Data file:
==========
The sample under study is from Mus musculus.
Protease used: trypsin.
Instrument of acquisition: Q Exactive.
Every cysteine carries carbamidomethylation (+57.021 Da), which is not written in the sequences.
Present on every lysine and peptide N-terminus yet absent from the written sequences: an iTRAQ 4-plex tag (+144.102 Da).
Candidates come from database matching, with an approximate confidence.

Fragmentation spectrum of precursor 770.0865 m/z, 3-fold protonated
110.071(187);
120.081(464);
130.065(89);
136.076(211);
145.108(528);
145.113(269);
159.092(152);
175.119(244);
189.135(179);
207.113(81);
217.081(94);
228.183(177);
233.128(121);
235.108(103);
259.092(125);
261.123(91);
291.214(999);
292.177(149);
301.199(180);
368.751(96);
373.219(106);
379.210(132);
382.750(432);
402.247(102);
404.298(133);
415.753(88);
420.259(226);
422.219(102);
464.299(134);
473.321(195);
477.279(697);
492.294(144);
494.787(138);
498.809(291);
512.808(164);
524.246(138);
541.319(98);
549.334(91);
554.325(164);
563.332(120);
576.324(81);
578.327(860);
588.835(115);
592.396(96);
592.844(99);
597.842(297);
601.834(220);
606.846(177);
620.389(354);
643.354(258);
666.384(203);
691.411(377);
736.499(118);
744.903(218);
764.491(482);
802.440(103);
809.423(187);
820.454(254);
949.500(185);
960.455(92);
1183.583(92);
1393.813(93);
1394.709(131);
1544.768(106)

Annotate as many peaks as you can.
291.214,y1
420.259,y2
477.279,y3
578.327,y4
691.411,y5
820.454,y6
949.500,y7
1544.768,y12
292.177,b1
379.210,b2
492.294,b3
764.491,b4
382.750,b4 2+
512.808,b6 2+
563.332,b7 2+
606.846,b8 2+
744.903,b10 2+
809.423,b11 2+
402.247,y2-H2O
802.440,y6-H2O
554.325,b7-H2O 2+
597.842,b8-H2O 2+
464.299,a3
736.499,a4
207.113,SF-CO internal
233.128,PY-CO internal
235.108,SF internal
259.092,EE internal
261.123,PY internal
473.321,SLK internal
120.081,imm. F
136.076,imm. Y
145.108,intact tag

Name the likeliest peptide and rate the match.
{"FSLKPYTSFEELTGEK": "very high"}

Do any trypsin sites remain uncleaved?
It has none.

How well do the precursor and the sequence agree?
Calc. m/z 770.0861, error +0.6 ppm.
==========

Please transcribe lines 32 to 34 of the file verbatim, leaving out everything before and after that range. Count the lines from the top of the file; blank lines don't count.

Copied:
404.298(133);
415.753(88);
420.259(226);